The reason those characters turn into question marks is because they're not representable in the character set you're using. The best way to fix this is to specify UTF-8 encoding everywhere you get a chance. At the HTTP level, you do this in the Content-Type header. For example:
Content-Type: text/html; charset=UTF-8
You can also specify UTF-8 encoding on your <form> tags.
At the Java level, specify the encoding by calling request.setCharacterEncoding("UTF-8") before you read any paramters. And at the MySQL level, specify that your database table uses UTF-8 encoding. You pass this at the end of CREATE TABLE statements, or you can use ALTER TABLE to modify the encoding of an existing table.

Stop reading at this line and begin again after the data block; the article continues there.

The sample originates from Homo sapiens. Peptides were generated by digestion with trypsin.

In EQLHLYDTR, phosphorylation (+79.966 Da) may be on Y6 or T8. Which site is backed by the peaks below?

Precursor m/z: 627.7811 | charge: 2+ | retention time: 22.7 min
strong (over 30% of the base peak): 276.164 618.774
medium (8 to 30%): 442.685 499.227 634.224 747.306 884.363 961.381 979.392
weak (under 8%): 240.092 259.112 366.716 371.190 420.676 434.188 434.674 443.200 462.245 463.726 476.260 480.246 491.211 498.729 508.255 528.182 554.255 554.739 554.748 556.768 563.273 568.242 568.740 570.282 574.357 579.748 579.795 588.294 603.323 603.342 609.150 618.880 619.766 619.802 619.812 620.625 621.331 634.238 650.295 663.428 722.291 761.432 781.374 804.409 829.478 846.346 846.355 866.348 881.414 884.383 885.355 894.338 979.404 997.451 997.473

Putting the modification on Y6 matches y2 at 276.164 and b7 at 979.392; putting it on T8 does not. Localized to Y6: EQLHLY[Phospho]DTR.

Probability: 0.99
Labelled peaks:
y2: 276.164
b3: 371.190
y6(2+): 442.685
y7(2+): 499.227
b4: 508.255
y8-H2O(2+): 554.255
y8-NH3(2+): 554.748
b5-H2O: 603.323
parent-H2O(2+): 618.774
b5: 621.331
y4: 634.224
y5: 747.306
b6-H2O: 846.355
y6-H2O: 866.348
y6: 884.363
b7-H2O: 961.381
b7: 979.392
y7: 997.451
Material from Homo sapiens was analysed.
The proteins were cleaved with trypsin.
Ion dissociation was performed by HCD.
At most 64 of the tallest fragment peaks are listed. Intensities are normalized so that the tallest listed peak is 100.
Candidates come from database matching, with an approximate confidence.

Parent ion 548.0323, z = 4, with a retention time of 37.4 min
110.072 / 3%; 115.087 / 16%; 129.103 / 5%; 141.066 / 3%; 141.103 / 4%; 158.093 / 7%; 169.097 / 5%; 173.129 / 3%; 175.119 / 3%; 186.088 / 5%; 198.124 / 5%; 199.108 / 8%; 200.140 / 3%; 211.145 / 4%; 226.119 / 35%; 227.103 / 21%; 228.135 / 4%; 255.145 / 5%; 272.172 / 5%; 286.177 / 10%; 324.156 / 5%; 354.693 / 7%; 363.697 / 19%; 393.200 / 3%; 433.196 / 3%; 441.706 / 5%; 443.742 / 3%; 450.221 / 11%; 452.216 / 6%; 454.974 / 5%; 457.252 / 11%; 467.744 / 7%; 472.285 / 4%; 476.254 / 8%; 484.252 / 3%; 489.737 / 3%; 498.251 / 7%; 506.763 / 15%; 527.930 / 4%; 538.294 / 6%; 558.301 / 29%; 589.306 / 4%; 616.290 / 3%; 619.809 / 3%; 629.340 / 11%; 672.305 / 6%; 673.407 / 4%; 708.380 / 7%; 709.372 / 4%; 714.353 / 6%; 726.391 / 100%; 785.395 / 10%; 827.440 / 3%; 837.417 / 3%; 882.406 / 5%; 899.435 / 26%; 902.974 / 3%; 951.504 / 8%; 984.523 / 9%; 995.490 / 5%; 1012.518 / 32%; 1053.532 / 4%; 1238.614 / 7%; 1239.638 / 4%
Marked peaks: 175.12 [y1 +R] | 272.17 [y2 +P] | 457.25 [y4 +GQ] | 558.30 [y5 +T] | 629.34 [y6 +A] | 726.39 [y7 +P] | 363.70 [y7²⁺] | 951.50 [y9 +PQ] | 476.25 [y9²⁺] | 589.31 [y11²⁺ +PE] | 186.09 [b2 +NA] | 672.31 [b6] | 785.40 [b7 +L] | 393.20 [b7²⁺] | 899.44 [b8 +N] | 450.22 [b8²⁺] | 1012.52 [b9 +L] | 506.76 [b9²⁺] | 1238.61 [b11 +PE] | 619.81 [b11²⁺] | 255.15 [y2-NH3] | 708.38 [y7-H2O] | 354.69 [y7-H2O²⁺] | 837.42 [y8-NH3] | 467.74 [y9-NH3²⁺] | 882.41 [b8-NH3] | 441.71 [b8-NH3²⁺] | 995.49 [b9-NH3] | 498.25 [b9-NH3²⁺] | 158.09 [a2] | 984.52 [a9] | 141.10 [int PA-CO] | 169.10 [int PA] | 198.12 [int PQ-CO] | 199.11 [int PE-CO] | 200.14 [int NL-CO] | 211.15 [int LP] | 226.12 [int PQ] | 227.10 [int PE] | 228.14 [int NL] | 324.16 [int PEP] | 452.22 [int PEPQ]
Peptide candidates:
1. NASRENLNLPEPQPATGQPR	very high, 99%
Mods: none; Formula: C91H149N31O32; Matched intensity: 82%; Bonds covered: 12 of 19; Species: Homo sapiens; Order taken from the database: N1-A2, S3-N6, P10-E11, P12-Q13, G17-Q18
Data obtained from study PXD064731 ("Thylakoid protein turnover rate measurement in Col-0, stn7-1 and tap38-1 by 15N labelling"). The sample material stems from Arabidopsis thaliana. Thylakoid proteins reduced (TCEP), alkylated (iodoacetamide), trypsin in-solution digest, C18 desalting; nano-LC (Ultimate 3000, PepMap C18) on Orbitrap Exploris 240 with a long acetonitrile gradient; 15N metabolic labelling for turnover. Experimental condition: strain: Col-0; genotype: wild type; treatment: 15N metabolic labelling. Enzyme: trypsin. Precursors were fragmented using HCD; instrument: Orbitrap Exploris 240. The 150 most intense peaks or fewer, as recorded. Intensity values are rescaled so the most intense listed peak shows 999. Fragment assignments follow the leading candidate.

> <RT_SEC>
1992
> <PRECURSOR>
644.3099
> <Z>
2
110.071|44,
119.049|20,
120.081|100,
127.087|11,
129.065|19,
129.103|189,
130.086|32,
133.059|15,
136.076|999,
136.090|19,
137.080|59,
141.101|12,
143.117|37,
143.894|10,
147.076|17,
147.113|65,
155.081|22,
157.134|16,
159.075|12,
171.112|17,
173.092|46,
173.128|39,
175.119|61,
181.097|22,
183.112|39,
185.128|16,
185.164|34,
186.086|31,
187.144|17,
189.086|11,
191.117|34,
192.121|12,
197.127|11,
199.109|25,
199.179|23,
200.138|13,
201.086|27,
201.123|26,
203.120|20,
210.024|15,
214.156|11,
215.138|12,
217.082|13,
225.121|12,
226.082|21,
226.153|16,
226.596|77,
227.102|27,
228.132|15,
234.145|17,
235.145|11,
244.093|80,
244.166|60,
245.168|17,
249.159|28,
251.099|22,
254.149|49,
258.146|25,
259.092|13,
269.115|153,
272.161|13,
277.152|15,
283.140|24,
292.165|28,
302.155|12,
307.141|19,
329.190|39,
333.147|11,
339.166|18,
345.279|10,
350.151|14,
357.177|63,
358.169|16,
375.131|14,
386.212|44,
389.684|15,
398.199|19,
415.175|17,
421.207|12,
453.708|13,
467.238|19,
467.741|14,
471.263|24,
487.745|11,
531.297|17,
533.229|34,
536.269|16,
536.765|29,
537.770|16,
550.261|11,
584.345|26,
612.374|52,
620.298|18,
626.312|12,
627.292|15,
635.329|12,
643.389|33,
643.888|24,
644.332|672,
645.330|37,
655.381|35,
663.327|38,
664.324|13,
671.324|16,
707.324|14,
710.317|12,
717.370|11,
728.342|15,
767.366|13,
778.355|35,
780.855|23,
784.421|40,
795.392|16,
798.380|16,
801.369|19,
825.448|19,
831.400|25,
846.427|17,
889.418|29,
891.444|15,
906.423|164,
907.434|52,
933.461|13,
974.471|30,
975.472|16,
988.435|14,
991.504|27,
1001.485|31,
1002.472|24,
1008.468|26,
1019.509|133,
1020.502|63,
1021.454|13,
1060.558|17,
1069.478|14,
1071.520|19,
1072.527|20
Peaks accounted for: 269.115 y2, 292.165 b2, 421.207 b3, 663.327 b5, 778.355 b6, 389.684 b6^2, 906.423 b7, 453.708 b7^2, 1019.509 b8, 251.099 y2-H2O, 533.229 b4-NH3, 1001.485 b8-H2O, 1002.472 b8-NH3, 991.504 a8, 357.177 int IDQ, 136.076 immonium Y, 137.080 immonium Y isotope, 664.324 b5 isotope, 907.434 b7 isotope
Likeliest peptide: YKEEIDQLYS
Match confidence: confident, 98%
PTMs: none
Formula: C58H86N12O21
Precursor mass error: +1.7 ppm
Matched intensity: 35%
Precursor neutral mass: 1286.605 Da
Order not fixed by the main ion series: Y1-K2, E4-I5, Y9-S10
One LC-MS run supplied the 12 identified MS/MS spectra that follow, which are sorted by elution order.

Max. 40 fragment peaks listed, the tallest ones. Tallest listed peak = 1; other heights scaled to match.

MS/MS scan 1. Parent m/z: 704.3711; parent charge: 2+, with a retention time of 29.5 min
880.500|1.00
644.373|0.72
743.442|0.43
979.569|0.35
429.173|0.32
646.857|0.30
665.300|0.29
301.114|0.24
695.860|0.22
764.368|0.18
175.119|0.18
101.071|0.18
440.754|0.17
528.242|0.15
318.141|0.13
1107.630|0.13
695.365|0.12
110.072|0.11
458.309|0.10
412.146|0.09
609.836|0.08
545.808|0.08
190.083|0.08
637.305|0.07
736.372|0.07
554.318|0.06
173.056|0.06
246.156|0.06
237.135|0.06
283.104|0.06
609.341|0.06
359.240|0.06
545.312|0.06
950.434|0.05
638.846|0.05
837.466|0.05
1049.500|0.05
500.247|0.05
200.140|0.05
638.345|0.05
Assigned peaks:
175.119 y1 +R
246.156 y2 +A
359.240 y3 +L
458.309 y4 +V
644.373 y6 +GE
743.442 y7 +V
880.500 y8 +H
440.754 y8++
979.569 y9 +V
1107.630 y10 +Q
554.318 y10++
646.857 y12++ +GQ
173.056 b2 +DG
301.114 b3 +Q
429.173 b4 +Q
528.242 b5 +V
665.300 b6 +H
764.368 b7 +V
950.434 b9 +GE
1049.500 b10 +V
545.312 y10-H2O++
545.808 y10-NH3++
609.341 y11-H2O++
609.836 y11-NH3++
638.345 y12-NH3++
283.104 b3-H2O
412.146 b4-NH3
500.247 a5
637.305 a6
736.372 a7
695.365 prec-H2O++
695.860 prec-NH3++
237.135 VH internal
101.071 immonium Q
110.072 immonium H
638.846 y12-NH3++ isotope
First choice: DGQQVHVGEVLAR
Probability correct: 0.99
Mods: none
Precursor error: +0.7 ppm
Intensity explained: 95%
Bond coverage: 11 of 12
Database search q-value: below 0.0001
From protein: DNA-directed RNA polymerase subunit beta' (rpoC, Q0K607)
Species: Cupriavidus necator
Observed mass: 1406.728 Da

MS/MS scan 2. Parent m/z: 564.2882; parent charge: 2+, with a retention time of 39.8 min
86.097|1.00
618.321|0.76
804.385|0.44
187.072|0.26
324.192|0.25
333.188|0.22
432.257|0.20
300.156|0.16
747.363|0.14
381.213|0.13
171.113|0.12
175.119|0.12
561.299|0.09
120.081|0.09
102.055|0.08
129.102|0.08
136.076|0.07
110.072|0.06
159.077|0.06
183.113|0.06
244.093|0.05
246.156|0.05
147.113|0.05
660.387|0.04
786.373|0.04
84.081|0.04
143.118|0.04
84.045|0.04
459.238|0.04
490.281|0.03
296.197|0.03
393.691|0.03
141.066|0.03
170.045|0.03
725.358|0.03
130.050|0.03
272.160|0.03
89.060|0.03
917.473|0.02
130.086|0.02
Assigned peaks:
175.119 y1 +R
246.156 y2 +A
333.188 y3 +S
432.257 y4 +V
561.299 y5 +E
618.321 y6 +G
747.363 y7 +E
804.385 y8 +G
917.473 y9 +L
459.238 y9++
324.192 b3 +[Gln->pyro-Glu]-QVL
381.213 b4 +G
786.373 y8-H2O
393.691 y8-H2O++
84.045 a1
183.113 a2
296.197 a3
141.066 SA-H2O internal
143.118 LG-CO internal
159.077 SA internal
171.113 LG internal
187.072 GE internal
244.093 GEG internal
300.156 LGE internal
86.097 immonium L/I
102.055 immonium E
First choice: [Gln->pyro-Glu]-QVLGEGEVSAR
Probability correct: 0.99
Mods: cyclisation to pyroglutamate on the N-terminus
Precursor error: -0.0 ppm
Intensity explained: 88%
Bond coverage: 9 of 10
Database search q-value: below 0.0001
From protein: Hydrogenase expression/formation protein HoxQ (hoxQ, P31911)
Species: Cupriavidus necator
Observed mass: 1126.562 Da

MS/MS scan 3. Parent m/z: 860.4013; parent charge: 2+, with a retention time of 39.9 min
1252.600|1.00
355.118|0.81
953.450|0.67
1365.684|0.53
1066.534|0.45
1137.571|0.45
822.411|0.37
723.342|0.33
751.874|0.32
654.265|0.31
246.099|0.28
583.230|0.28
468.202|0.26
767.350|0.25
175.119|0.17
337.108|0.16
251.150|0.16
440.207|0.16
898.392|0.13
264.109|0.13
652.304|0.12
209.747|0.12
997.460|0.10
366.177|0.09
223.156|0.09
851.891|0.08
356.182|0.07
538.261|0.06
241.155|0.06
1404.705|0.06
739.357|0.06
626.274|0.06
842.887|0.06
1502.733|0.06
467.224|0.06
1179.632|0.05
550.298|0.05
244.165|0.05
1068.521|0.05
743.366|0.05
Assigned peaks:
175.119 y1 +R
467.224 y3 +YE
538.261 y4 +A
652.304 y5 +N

Once you're using UTF-8 at all levels of your application, characters will never become corrupted or turn into question marks. If you run into problems, use a debugger and see where the corruption is happening. Then make sure both sides are using UTF-8 and you'll fix the problem.